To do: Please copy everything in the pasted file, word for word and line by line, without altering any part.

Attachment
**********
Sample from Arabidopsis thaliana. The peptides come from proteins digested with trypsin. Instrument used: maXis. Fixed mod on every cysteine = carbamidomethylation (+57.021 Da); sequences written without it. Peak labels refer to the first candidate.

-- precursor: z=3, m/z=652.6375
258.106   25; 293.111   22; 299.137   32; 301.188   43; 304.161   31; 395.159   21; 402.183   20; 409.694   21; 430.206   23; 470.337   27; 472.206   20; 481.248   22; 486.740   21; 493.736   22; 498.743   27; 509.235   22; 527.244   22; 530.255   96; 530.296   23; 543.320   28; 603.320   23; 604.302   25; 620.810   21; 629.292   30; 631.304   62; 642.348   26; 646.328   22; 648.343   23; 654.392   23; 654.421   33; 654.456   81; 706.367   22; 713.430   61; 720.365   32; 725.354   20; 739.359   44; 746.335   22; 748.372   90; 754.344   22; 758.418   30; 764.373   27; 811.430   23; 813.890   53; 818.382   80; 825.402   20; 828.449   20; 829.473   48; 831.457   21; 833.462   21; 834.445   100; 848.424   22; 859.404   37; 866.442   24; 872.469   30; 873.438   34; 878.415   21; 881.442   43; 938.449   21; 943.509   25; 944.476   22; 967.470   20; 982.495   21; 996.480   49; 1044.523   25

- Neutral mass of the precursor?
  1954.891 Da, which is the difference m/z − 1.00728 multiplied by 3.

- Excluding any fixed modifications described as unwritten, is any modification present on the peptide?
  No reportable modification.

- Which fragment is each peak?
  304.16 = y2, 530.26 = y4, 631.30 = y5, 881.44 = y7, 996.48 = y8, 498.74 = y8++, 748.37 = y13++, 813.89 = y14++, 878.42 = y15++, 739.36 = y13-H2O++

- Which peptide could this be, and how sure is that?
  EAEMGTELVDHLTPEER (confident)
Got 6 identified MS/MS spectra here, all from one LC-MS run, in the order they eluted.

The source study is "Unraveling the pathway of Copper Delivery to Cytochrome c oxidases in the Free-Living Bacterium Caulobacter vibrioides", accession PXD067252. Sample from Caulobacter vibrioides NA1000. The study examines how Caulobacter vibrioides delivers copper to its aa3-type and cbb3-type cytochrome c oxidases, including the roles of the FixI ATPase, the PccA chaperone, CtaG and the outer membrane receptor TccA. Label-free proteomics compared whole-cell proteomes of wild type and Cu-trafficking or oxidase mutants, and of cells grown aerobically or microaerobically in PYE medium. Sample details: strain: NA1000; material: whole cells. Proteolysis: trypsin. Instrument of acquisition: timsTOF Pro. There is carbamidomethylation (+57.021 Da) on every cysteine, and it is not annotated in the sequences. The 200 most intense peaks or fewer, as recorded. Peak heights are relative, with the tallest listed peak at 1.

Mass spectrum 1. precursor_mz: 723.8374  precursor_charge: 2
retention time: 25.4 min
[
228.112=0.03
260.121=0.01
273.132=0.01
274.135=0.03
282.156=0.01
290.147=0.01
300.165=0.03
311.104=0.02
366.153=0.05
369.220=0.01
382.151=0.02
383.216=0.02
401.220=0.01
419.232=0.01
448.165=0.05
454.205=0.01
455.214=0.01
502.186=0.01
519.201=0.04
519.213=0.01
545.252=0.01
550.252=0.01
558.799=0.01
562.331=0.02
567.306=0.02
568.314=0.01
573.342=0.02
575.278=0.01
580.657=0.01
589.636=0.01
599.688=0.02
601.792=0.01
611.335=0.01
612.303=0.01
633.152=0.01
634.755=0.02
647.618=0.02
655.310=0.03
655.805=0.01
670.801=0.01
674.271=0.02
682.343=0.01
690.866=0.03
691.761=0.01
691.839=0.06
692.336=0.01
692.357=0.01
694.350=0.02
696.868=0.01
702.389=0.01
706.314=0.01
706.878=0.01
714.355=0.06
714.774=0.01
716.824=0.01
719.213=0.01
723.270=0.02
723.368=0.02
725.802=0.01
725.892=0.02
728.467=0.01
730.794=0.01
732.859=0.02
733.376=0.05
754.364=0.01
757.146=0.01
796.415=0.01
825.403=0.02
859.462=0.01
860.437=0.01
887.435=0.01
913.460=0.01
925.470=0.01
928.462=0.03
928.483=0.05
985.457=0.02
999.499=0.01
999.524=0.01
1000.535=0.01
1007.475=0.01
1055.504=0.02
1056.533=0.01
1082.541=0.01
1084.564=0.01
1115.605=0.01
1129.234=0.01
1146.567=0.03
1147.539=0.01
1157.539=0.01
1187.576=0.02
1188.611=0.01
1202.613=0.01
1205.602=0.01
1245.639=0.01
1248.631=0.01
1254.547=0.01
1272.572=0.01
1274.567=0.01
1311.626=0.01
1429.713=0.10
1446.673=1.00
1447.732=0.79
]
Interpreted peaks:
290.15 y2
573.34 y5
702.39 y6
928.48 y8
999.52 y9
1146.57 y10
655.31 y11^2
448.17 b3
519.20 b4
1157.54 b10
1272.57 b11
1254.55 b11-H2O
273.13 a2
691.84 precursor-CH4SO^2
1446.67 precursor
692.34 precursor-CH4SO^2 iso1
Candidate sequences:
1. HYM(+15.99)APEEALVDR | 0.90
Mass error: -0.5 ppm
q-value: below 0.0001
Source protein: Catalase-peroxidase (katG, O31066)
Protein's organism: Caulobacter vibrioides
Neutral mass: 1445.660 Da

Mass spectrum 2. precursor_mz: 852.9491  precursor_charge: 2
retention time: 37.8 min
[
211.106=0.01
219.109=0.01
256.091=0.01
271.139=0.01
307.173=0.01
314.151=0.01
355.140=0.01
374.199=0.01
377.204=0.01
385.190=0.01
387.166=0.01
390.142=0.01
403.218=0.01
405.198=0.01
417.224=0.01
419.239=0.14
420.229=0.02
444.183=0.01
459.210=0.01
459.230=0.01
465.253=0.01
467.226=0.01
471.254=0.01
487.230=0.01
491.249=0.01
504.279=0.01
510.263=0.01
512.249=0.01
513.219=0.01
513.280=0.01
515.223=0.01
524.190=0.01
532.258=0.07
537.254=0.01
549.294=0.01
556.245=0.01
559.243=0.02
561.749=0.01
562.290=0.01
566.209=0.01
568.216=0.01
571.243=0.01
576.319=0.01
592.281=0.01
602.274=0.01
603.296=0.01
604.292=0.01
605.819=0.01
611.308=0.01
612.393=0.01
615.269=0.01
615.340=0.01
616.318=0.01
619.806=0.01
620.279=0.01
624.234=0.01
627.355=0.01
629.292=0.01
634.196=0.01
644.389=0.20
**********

Sample from Arabidopsis thaliana. The peptides come from proteins digested with trypsin. Instrument used: maXis. Fixed mod on every cysteine = carbamidomethylation (+57.021 Da); sequences written without it. Peak labels refer to the first candidate.

-- precursor: z=3, m/z=652.6375
258.106   25; 293.111   22; 299.137   32; 301.188   43; 304.161   31; 395.159   21; 402.183   20; 409.694   21; 430.206   23; 470.337   27; 472.206   20; 481.248   22; 486.740   21; 493.736   22; 498.743   27; 509.235   22; 527.244   22; 530.255   96; 530.296   23; 543.320   28; 603.320   23; 604.302   25; 620.810   21; 629.292   30; 631.304   62; 642.348   26; 646.328   22; 648.343   23; 654.392   23; 654.421   33; 654.456   81; 706.367   22; 713.430   61; 720.365   32; 725.354   20; 739.359   44; 746.335   22; 748.372   90; 754.344   22; 758.418   30; 764.373   27; 811.430   23; 813.890   53; 818.382   80; 825.402   20; 828.449   20; 829.473   48; 831.457   21; 833.462   21; 834.445   100; 848.424   22; 859.404   37; 866.442   24; 872.469   30; 873.438   34; 878.415   21; 881.442   43; 938.449   21; 943.509   25; 944.476   22; 967.470   20; 982.495   21; 996.480   49; 1044.523   25

- Neutral mass of the precursor?
  1954.891 Da, which is the difference m/z − 1.00728 multiplied by 3.

- Excluding any fixed modifications described as unwritten, is any modification present on the peptide?
  No reportable modification.

- Which fragment is each peak?
  304.16 = y2, 530.26 = y4, 631.30 = y5, 881.44 = y7, 996.48 = y8, 498.74 = y8++, 748.37 = y13++, 813.89 = y14++, 878.42 = y15++, 739.36 = y13-H2O++

- Which peptide could this be, and how sure is that?
  EAEMGTELVDHLTPEER (confident)
Got 6 identified MS/MS spectra here, all from one LC-MS run, in the order they eluted.

The source study is "Unraveling the pathway of Copper Delivery to Cytochrome c oxidases in the Free-Living Bacterium Caulobacter vibrioides", accession PXD067252. Sample from Caulobacter vibrioides NA1000. The study examines how Caulobacter vibrioides delivers copper to its aa3-type and cbb3-type cytochrome c oxidases, including the roles of the FixI ATPase, the PccA chaperone, CtaG and the outer membrane receptor TccA. Label-free proteomics compared whole-cell proteomes of wild type and Cu-trafficking or oxidase mutants, and of cells grown aerobically or microaerobically in PYE medium. Sample details: strain: NA1000; material: whole cells. Proteolysis: trypsin. Instrument of acquisition: timsTOF Pro. There is carbamidomethylation (+57.021 Da) on every cysteine, and it is not annotated in the sequences. The 200 most intense peaks or fewer, as recorded. Peak heights are relative, with the tallest listed peak at 1.

Mass spectrum 1. precursor_mz: 723.8374  precursor_charge: 2
retention time: 25.4 min
[
228.112=0.03
260.121=0.01
273.132=0.01
274.135=0.03
282.156=0.01
290.147=0.01
300.165=0.03
311.104=0.02
366.153=0.05
369.220=0.01
382.151=0.02
383.216=0.02
401.220=0.01
419.232=0.01
448.165=0.05
454.205=0.01
455.214=0.01
502.186=0.01
519.201=0.04
519.213=0.01
545.252=0.01
550.252=0.01
558.799=0.01
562.331=0.02
567.306=0.02
568.314=0.01
573.342=0.02
575.278=0.01
580.657=0.01
589.636=0.01
599.688=0.02
601.792=0.01
611.335=0.01
612.303=0.01
633.152=0.01
634.755=0.02
647.618=0.02
655.310=0.03
655.805=0.01
670.801=0.01
674.271=0.02
682.343=0.01
690.866=0.03
691.761=0.01
691.839=0.06
692.336=0.01
692.357=0.01
694.350=0.02
696.868=0.01
702.389=0.01
706.314=0.01
706.878=0.01
714.355=0.06
714.774=0.01
716.824=0.01
719.213=0.01
723.270=0.02
723.368=0.02
725.802=0.01
725.892=0.02
728.467=0.01
730.794=0.01
732.859=0.02
733.376=0.05
754.364=0.01
757.146=0.01
796.415=0.01
825.403=0.02
859.462=0.01
860.437=0.01
887.435=0.01
913.460=0.01
925.470=0.01
928.462=0.03
928.483=0.05
985.457=0.02
999.499=0.01
999.524=0.01
1000.535=0.01
1007.475=0.01
1055.504=0.02
1056.533=0.01
1082.541=0.01
1084.564=0.01
1115.605=0.01
1129.234=0.01
1146.567=0.03
1147.539=0.01
1157.539=0.01
1187.576=0.02
1188.611=0.01
1202.613=0.01
1205.602=0.01
1245.639=0.01
1248.631=0.01
1254.547=0.01
1272.572=0.01
1274.567=0.01
1311.626=0.01
1429.713=0.10
1446.673=1.00
1447.732=0.79
]
Interpreted peaks:
290.15 y2
573.34 y5
702.39 y6
928.48 y8
999.52 y9
1146.57 y10
655.31 y11^2
448.17 b3
519.20 b4
1157.54 b10
1272.57 b11
1254.55 b11-H2O
273.13 a2
691.84 precursor-CH4SO^2
1446.67 precursor
692.34 precursor-CH4SO^2 iso1
Candidate sequences:
1. HYM(+15.99)APEEALVDR | 0.90
Mass error: -0.5 ppm
q-value: below 0.0001
Source protein: Catalase-peroxidase (katG, O31066)
Protein's organism: Caulobacter vibrioides
Neutral mass: 1445.660 Da

Mass spectrum 2. precursor_mz: 852.9491  precursor_charge: 2
retention time: 37.8 min
[
211.106=0.01
219.109=0.01
256.091=0.01
271.139=0.01
307.173=0.01
314.151=0.01
355.140=0.01
374.199=0.01
377.204=0.01
385.190=0.01
387.166=0.01
390.142=0.01
403.218=0.01
405.198=0.01
417.224=0.01
419.239=0.14
420.229=0.02
444.183=0.01
459.210=0.01
459.230=0.01
465.253=0.01
467.226=0.01
471.254=0.01
487.230=0.01
491.249=0.01
504.279=0.01
510.263=0.01
512.249=0.01
513.219=0.01
513.280=0.01
515.223=0.01
524.190=0.01
532.258=0.07
537.254=0.01
549.294=0.01
556.245=0.01
559.243=0.02
561.749=0.01
562.290=0.01
566.209=0.01
568.216=0.01
571.243=0.01
576.319=0.01
592.281=0.01
602.274=0.01
603.296=0.01
604.292=0.01
605.819=0.01
611.308=0.01
612.393=0.01
615.269=0.01
615.340=0.01
616.318=0.01
619.806=0.01
620.279=0.01
624.234=0.01
627.355=0.01
629.292=0.01
634.196=0.01
644.389=0.20